The book was distributed by Todd Publishing.  Knowing their marriage date and whom distributed this odd publication, you can safely estimate this digest magazine to having appeared sometime between 1947 and 1948. There are only 3 advertisements present (one for Afrikander pipe tobacco, Peek Frean and Company [biscuit makers], and a Ferguson Radio ad covers the rear cover. With this latter ad, I found an exact copy in an English newspaper, dated October 1947 with the slogan “Fine Sets These Ferguson’s”

There are only four short stories present in this volume.
Murder on the Metro” – Francis Grierson
Thursday is My Unlucky Day” – Michael Hervey
Justice Isn’t So Blind” – Allan K. Taylor
Maudie Gets Her Own Back” – William Norman

Crime Parade ToCsThe remaining titles present are articles labeled as “Fact.” There are some additional features NOT quoted on the contents page.

Murder on the Metro” by Francis (D.) Grierson takes place in Paris. A woman is murdered on the metro. The famous detectives Patras and Latour are on the case, and seeking someone disguised as a nun, having discovered a dislodged crucifix belonging to a rosary at the scene of the crime. After interviewing various suspects, the whole case unravels all too easily, leaving me quite disappointed.

Michael Hervey, once regarded in the Book of World Records as having the most published short stories, supplies “Thursday is My Unlucky Day.” The story recounts a forger whom has partnered with a safe cracksman. The forger investigates a target, so that the cracksman may later break in and out and nobody will be the wiser. All that the forger requires is that some blank checks be stolen, each time. This he does, and the forger goes to the local bank to cash a check. On entering, he notes the bank desk calendar says: Thursday. Immediately he decides to cancel out on the deception. All of his worst life experiences occurred on Thursdays. Today was cursed! And today is no different. He finally works up the courage to cash the forged check, when, to his dismay, the banker notices the large but irregular amount. The forger claims that he completed a deal with the man that morning, but the banker calmly proclaims that perhaps the forger should have read the local newspaper. If he had, he’d know the man was died “yesterday morning” in a car wreck.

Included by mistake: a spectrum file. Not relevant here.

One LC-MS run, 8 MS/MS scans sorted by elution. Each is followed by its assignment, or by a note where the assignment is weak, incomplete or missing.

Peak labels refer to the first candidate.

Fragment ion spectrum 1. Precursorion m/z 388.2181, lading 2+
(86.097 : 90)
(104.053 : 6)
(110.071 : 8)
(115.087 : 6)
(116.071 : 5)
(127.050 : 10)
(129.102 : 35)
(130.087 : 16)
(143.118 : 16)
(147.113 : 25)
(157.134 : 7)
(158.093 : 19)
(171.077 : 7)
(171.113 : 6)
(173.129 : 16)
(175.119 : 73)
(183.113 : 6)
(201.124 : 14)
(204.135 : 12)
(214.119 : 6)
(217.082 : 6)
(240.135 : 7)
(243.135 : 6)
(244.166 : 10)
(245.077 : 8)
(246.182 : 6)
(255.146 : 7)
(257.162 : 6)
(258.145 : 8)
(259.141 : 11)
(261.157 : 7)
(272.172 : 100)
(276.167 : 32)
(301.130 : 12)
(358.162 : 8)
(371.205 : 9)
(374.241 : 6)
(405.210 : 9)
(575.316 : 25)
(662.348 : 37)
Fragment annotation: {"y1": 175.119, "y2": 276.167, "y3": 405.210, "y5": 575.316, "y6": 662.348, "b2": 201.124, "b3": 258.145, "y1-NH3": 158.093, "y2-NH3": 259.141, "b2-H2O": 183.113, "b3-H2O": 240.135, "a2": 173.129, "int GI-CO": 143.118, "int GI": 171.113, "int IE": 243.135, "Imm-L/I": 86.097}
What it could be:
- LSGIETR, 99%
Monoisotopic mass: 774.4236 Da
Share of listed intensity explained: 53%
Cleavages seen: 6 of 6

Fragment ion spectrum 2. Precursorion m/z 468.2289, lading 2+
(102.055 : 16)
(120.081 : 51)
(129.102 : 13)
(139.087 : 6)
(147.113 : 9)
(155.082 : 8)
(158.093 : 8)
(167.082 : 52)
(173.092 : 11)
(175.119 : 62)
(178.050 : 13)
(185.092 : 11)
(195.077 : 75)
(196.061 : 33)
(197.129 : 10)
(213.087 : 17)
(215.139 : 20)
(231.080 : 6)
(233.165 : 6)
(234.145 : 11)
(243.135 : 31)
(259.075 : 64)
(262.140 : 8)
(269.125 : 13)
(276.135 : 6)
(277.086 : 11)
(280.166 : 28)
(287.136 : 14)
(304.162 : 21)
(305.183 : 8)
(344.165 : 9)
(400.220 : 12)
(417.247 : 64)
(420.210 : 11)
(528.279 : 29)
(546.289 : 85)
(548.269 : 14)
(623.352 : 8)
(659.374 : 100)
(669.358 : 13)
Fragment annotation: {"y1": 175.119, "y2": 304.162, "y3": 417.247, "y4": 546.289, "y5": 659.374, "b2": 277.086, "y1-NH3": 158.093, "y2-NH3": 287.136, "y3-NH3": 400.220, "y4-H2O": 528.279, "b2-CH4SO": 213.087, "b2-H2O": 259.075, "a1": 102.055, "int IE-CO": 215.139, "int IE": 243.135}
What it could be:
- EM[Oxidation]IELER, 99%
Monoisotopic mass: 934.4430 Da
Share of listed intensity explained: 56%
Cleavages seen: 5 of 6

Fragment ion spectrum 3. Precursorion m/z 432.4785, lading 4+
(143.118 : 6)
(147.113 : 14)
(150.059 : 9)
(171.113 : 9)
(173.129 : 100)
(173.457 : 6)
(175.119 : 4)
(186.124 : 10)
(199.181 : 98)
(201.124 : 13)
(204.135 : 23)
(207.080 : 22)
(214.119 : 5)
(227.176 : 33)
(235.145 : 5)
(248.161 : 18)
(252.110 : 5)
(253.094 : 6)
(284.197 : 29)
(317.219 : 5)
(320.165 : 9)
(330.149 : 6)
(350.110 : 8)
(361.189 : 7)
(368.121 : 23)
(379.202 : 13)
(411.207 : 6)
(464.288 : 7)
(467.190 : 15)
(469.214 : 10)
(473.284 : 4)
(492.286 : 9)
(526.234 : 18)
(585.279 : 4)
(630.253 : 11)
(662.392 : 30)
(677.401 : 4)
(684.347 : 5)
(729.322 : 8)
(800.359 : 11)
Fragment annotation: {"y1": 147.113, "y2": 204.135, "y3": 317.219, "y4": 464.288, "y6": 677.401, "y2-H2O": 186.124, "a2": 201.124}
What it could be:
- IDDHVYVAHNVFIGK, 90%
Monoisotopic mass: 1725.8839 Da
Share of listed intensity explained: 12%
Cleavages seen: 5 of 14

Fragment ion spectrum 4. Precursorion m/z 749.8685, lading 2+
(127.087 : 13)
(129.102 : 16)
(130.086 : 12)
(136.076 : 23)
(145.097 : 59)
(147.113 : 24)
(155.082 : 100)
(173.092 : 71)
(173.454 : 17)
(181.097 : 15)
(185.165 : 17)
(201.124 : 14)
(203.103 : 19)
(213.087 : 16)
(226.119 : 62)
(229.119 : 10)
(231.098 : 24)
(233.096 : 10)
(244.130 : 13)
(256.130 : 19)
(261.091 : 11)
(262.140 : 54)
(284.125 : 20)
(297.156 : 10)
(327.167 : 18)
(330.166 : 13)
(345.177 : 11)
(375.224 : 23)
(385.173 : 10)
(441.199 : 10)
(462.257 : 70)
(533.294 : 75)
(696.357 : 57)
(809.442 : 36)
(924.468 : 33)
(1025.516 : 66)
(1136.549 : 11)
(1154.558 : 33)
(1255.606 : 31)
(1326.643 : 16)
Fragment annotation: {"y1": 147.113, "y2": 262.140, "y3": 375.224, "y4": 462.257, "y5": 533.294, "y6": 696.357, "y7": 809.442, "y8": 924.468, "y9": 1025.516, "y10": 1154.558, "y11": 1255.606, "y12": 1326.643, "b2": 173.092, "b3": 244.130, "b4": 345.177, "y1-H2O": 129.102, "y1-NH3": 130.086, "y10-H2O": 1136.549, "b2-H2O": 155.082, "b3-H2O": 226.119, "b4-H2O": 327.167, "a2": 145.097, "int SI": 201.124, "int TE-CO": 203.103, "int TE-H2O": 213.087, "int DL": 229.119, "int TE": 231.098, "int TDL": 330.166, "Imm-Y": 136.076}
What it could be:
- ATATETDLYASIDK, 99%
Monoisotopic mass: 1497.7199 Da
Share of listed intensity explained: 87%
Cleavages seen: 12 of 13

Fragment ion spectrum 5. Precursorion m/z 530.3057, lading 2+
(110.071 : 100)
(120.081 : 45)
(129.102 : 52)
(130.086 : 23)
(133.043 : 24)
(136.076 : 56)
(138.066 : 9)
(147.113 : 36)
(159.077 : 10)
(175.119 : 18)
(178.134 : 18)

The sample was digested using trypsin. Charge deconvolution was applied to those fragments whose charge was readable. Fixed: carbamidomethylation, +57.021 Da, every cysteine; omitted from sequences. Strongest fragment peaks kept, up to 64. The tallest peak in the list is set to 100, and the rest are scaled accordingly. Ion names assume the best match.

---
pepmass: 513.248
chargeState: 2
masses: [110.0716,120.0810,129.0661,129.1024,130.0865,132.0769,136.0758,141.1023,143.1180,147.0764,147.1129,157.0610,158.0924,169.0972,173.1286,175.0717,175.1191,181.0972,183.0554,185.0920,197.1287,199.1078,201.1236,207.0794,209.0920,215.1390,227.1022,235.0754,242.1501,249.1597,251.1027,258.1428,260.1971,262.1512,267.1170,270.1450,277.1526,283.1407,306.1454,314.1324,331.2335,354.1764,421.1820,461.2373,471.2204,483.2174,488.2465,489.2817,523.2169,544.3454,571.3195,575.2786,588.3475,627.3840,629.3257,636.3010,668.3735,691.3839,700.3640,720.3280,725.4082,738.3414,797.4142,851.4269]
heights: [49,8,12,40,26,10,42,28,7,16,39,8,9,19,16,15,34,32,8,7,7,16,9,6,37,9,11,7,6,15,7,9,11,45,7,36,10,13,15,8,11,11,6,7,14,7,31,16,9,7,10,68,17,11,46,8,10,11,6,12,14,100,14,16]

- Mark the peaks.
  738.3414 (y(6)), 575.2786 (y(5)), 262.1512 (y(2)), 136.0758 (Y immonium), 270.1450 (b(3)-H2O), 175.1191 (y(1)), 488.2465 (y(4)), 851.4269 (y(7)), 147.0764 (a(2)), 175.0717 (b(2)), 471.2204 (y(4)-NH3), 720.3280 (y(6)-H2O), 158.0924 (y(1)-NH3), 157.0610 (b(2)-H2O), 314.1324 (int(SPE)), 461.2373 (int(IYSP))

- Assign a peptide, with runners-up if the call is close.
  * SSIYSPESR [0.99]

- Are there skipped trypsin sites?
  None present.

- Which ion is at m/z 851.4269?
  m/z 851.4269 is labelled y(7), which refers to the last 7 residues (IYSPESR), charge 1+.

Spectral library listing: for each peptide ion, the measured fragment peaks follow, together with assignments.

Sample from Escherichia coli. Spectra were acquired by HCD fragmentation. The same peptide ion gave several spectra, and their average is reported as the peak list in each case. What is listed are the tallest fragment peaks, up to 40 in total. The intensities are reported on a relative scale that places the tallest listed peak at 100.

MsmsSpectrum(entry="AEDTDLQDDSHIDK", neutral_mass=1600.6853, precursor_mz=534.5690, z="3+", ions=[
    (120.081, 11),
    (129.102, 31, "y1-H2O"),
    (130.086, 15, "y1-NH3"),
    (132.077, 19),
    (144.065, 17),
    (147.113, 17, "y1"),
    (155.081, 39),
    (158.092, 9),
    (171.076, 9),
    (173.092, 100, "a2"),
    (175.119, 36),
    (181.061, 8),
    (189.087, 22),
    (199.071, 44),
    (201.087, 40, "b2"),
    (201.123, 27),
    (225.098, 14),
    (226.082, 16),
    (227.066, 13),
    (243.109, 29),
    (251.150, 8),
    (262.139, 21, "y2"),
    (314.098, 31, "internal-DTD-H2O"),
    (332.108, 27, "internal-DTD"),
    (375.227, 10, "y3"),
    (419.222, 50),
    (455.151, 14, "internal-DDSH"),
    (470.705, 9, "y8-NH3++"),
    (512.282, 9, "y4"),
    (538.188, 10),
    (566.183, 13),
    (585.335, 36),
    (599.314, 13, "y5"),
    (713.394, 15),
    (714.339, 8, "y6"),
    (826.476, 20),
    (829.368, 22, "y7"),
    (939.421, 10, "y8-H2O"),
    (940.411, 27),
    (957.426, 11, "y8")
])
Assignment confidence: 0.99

Allan K. Taylor supplies “Justice Isn’t So Blind.” A simple tale of a criminal foolishly copping to a break-in, asserting that he knew he was busted when a young child caught him in the act. He was dumbfounded by this, since it was the middle of the night, and being a cat burglar, he was super quiet. In confessing to the crime, we learn that the girl’s hearing is indeed quite astute, in fact, heightened beyond the norm, for, she is blind!

In “Maudie Gets Her Own Back,” William Norman details one man’s greed. While in an unsavory joint, a dame approaches him, looking for a favour. Can he get her a decent pearl necklace, for a cheap price? Able to procure stolen goods from various “sources,” he accepts the challenge and lucks eventually into a criminal looking to unload a pearl necklace. After a failed haggle, he finally pays the top price to the seller and returns to offer it to the girl. She isn’t amused; this pearl necklace happens to be the very same that was stolen recently from her!!! Worse yet, she assumes that HE stole it from HER !!!

 

Summer Crime Parade (circa 1947)

Want to Buy: old newspapers (see list)

I am hunting hundreds of detective pulp fiction magazines and assorted newspapers.

PLEASE CONTACT ME AT:
morganwallace AT gmail DOT com

Chicago Ledger (1901-1923)
Illustrated Story Weekly (1923-1924)
Weekly Ledger (1924-1925)
Blade and Ledger (1925-1938)

I am interested in the following years.
Quote all issues.
I often buy spare copies as upgrades.

1901, 1902, 1903, 1904, 1905, 1906, 1907, 1908, 1909,
1910, 1911, 1912, 1913, 1914, 1915, 1916, 1917, 1918, 1919,
1920, 1921, 1922, 1923, 1924, 1925, 1926, 1927, 1928,
1929, 1930, 1931, 1932, 1933, 1936, 1937, 1938

Also collecting numerous other story newspapers, including the following titles:

Toronto Star Weekly
(Magazine Sections, 1920s-1940s)
Toronto Star Weekly
(Complete Novel, 1920s-1940s)
Montreal Standard
(Complete Novel, 1920s-1940s)
Fiction Magazine
(Saturday or Sunday edition, 1916-1918)
Literary Magazine Section
(weekly: 1909-1910)
The Illustrated Companion (monthly: 1915-1916)

Want to Buy: old newspapers (see list)

The Whaler by Ben Ames Williams (1924)

61-the-whaler
Ben Ames Williams THE WHALER

Book 61 in the Garden City Publishing pulp digest-paperback series is The Whaler by Ben Ames Williams (1924).

The cover art was rendered by Anton Otto Fischer. However, I’m not sure where the artwork originates. All the illustrated covers in this series predominantly were recycled pulp covers or slicks. Anyone have an idea?

The novel was originally serialized in four installments as Once Aboard the Whaler in the All-Story Weekly (1918: Sep 7, 14, 21, 28).

Toppy Huggit is described as “a raw-boned, gangling youth of twenty…six feet tall, and scarcely more than six inches wide…” Having his parents die while he was young, Toppy resided on his uncle’s farm and was largely taken advantage. After Uncle Seth’s oxen won the stone dragging contest, he gave Toppy ten dollars. This he accepted and immediately he departed Rockingham and, boarding the train, arrived in Boston.